In the US we have always disliked someone who is "putting on the dog", and we recognize right off the tone on social snobbery which these words mean. But why the dog, perhaps the most agreeable and least snobbish of our animal friends? Well, it means walking around with your nose up in the air, another one of the unpleasant uppity stances of the human animal. And the dog? They walk around less interested in looking than sniffing, nose up; and it is this natural sniffiness in the dog which suggests social sniffiness in his human counterpart. "Putting on..." is an old-fashioned term for adopting or assuming, and together the words define the social snob in action. Koreans have the same thing in mind when they say someone "has a high nose", which doesn't refer to the anatomical bridge of a man's proboscis, but that same dog-like manner of sniffing the environment.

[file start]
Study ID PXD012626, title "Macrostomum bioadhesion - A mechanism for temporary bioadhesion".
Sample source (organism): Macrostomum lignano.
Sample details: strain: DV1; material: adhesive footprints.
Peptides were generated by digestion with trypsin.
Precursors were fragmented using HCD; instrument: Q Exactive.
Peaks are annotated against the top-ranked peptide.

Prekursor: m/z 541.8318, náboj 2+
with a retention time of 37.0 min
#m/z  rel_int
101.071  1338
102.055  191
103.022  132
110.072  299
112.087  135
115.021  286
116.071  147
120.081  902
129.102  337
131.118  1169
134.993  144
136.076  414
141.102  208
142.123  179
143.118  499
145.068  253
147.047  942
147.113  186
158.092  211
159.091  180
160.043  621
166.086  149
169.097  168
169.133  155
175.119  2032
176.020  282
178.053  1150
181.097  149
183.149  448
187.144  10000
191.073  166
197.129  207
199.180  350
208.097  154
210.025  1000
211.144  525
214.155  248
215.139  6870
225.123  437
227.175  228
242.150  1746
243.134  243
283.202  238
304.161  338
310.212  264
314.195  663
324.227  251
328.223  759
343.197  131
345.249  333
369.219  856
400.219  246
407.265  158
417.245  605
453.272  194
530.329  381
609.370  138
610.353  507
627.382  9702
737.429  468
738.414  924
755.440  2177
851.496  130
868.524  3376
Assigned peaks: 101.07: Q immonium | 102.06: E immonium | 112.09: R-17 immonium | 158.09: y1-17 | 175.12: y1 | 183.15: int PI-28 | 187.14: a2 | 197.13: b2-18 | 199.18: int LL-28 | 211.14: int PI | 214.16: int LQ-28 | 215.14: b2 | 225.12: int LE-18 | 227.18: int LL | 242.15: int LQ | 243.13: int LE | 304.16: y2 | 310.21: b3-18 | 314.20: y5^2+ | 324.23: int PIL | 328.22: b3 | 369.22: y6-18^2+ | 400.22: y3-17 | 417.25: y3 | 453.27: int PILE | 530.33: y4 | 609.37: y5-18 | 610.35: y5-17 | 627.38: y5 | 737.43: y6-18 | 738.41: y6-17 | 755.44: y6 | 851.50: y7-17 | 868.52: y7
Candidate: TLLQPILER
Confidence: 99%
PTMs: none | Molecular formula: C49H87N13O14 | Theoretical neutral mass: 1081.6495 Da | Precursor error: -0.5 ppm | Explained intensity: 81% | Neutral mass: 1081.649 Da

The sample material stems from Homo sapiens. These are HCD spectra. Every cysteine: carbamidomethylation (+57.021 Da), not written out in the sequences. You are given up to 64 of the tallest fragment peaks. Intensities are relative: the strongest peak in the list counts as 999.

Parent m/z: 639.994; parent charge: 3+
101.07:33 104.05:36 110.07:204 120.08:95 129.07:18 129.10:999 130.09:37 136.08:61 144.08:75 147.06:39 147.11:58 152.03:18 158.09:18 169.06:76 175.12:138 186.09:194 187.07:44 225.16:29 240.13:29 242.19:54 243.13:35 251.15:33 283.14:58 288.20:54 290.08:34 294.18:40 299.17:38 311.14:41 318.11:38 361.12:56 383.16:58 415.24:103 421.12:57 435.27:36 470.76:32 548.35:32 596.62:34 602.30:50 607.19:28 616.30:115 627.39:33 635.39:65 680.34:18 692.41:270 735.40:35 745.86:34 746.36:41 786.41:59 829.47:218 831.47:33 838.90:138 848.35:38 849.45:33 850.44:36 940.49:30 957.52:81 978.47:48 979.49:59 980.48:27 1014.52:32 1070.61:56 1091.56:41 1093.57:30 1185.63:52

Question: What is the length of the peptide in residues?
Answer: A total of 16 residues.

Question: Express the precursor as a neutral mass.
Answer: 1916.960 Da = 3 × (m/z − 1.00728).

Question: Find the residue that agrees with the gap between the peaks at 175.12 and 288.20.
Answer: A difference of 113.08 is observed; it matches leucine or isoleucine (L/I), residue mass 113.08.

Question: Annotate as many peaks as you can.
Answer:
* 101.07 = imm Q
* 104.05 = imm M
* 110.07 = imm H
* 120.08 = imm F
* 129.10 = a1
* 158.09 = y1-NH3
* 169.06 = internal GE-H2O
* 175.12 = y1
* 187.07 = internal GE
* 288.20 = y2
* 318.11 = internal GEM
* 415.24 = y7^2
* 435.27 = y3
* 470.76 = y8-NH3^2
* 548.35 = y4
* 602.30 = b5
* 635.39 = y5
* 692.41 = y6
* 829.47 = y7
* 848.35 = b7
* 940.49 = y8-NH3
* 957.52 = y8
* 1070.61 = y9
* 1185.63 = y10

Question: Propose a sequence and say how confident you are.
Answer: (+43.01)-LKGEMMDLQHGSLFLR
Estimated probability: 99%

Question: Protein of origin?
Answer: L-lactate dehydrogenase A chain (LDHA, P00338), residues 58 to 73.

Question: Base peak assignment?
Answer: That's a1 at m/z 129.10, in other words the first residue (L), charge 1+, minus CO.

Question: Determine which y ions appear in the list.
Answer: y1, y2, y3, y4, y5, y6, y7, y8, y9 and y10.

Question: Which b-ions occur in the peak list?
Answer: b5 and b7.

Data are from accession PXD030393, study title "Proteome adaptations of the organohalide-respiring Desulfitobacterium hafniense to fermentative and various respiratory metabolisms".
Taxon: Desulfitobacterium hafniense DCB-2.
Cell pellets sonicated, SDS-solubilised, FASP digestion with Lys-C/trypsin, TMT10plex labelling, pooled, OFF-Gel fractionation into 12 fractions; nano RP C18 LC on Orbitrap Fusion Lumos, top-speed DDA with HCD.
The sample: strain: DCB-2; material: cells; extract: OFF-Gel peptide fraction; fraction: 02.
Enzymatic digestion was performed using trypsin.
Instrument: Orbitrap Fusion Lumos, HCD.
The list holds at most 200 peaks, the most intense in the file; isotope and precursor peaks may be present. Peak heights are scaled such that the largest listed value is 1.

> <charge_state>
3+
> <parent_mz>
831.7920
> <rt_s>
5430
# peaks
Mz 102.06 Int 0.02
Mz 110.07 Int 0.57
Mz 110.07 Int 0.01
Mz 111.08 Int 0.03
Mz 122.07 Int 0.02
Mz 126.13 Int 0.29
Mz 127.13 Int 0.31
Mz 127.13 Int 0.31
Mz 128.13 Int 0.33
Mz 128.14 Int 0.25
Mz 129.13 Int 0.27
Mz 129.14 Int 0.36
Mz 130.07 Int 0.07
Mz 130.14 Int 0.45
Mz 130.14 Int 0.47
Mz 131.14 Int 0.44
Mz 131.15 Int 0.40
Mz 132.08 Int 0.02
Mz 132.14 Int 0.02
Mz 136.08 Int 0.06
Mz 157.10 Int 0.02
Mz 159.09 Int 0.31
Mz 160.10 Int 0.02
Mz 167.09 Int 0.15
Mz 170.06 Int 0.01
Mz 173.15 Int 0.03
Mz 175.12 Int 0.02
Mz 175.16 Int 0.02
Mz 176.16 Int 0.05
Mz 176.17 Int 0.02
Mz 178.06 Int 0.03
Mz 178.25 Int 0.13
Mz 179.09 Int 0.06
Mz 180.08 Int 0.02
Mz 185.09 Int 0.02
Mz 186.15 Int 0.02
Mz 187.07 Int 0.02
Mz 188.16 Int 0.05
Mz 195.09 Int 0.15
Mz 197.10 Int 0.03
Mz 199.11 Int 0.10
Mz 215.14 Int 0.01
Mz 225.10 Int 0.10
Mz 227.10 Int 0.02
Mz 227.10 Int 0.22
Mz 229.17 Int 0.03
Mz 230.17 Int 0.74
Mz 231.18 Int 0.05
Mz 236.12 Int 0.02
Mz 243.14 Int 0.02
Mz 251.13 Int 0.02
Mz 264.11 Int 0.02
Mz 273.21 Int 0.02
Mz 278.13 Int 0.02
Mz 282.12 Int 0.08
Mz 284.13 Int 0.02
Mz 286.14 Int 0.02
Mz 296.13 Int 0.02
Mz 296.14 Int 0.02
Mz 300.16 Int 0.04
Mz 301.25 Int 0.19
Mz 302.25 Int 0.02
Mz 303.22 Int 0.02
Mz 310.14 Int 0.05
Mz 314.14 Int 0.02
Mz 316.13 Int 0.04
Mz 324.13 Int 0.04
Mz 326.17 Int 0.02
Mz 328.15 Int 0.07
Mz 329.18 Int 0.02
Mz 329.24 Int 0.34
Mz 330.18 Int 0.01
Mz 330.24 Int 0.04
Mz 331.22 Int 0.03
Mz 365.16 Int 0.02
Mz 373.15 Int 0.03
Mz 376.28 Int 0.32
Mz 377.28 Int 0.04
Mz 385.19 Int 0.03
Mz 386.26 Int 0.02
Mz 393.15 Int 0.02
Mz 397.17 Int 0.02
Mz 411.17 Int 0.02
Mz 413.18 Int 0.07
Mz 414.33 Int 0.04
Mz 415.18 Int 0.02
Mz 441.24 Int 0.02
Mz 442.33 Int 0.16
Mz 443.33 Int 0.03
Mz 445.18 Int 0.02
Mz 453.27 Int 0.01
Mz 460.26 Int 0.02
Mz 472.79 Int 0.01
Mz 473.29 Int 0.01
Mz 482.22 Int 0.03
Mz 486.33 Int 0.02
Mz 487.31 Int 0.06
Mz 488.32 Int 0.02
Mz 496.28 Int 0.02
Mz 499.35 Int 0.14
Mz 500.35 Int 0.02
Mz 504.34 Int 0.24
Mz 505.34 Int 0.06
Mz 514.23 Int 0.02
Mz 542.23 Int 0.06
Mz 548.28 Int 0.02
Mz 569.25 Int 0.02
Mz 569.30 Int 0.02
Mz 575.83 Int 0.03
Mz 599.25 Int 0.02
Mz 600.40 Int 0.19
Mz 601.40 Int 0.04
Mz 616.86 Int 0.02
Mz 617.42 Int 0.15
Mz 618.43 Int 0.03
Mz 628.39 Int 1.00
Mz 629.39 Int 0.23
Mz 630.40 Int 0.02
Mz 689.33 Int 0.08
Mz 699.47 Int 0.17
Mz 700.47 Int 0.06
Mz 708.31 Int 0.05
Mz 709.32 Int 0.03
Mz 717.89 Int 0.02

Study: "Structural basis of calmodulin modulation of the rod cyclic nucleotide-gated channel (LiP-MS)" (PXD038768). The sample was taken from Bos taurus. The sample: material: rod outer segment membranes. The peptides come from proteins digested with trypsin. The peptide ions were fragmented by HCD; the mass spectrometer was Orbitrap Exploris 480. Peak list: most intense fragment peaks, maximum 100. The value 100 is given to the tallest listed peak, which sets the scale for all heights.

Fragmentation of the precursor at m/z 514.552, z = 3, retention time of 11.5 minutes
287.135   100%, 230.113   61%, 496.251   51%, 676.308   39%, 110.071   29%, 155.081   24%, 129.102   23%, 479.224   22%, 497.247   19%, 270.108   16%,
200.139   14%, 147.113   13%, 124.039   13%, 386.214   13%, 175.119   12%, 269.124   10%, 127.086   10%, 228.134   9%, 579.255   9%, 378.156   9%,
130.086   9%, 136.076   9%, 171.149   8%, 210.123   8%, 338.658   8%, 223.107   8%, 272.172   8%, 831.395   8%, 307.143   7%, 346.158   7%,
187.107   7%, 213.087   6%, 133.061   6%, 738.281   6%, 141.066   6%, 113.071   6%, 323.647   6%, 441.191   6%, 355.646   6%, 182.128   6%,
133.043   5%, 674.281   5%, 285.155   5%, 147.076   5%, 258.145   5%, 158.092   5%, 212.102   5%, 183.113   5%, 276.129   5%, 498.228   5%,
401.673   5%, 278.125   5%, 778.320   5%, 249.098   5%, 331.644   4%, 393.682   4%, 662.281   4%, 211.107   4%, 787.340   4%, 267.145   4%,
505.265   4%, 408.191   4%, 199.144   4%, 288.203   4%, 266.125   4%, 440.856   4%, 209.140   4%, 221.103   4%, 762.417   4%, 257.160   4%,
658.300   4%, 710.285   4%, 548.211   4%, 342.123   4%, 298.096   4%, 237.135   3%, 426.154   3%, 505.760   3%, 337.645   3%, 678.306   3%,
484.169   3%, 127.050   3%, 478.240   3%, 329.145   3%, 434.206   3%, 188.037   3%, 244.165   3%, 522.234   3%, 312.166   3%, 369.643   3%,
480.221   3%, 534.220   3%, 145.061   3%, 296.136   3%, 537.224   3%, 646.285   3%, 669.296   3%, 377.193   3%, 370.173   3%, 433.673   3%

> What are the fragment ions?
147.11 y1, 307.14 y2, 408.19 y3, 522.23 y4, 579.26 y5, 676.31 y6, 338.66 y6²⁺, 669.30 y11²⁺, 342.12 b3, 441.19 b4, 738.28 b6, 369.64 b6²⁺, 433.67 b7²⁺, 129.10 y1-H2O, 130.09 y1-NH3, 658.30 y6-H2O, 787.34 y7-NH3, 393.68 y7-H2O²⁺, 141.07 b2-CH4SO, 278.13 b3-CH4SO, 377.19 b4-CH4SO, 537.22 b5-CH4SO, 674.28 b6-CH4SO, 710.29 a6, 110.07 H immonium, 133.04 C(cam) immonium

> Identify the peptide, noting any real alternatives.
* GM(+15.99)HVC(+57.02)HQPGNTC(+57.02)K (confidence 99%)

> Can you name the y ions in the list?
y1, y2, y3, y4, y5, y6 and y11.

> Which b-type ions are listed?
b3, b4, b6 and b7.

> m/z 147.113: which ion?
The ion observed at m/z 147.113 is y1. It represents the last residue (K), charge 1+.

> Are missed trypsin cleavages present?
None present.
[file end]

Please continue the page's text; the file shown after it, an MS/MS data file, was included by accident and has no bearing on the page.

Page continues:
There are more of these arcane idioms by the hundreds. You can find them popping up every once in a while, but why not look for the roots of the wording which surely represent something once common but now vintage rare? If man is above all The Talking Animal, and we live in the web of verbal history, it shouldn't take a word-archaeologist to reconstruct a vanished phrase back into its original setting. Unlike many lessons in History involving nothing more than names and dates, this study of lost meanings is surprising and often enlightening when they are solved. And beside that, it's a lot of fun.


Herodotus, the earliest serious historian in the West, recounts a story which has a peculiar ring today, that I would like to quote from Book II 119 ff. There is a myth abroad that history is especially important as a serious study, since if we pay attention to the facts, we can actually learn from History.